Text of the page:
Societal Influence on Nineteenth Century Marriages in Pride and Prejudice

1446 WordsSep 12, 20126 Pages
English 283 1 March 2012 Societal Influence on Nineteenth Century Marriages in Pride and Prejudice Pride and Prejudice by Jane Austen is a nineteenth century novel revolving around the life and romantic affairs of the Bennett sisters and their family in the English countryside. Seen as a lady-like romance novel, Pride and Prejudice seems like a light read, but in reality Jane Austen uses her novel to make scathing commentary about nineteenth century society in England. Pride and Prejudice contrast the marriages of Mr. Darcy and Elizabeth Bennett and Mr. Collins and Charlotte Lucas to show how nineteenth century English society’s view of a perfect marriage was often based solely on class, and often disregarded any connection a pair…show more content…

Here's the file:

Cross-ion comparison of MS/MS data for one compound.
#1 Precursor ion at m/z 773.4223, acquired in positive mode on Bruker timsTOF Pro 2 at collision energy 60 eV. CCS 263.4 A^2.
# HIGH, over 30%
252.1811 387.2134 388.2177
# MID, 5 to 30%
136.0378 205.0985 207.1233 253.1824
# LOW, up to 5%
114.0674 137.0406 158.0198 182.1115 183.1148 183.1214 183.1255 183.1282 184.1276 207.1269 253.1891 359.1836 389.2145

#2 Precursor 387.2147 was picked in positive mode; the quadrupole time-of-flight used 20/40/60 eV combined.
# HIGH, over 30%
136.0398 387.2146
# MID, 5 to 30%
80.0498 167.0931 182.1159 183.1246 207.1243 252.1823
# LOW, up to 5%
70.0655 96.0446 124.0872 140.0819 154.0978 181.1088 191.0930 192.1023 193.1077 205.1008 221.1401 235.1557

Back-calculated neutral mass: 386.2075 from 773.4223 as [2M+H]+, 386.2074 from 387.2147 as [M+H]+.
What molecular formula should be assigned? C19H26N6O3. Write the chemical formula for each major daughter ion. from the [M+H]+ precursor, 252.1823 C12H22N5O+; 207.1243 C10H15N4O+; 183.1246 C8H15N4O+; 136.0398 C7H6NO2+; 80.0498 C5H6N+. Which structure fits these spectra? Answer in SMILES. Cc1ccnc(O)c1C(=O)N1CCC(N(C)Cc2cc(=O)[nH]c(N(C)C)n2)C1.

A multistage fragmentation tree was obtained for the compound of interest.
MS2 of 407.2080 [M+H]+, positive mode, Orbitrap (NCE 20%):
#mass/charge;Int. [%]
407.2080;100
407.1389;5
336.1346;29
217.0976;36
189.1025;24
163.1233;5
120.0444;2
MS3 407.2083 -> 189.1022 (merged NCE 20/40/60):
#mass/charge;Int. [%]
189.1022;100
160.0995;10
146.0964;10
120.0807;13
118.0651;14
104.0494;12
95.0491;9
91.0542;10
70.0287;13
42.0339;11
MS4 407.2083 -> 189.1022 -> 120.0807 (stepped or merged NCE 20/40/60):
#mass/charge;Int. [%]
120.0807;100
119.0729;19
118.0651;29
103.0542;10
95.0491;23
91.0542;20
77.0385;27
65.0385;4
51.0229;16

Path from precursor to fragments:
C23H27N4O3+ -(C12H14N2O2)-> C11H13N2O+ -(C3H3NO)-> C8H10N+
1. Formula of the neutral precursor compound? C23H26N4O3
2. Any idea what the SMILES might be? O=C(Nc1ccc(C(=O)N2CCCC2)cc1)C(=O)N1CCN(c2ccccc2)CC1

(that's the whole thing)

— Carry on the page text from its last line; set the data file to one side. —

In contrast to Mr. Darcy and Elizabeth Bennett’s relationship is the marriage of Mr. Collins and Charlotte Lucas. The pair is from the same social class and are seen as a very suitable match. Mr. Collin’s very much fulfills the image of “a single man in possession of a good fortune, must be in want of a wife” (Austen 5) that is presented in the beginning of the novel. He has no emotional connection to Charlotte, he is just in want of a wife. As Mr. Collins proposed to Lizzy, he dryly listed out his reasons for marriage “first, that I think it a right thing for every clergyman in easy circumstances (like myself) to set the example of matrimony in his parish. Secondly, that I am convinced it will add very greatly to my happiness; and thirdly-which perhaps I ought to have mentioned earlier, that it is the particular advice and recommendation of the very noble lady whom I have the honour of calling patroness” (Austen 103). Love or compatibility do not play even a small role in Mr. Collin’s idea of marriage, marriage for him is all for the benefit of appealing to nineteenth century society’s standards of a single man. Charlotte’s emotions, on the other hand, are described eloquently by Jane who states “Consider Mr. Collins’s respectability, and Charlotte’s prudent, steady character. Remember that she is one of a large family; that as to fortune, it is a most eligible match; and be ready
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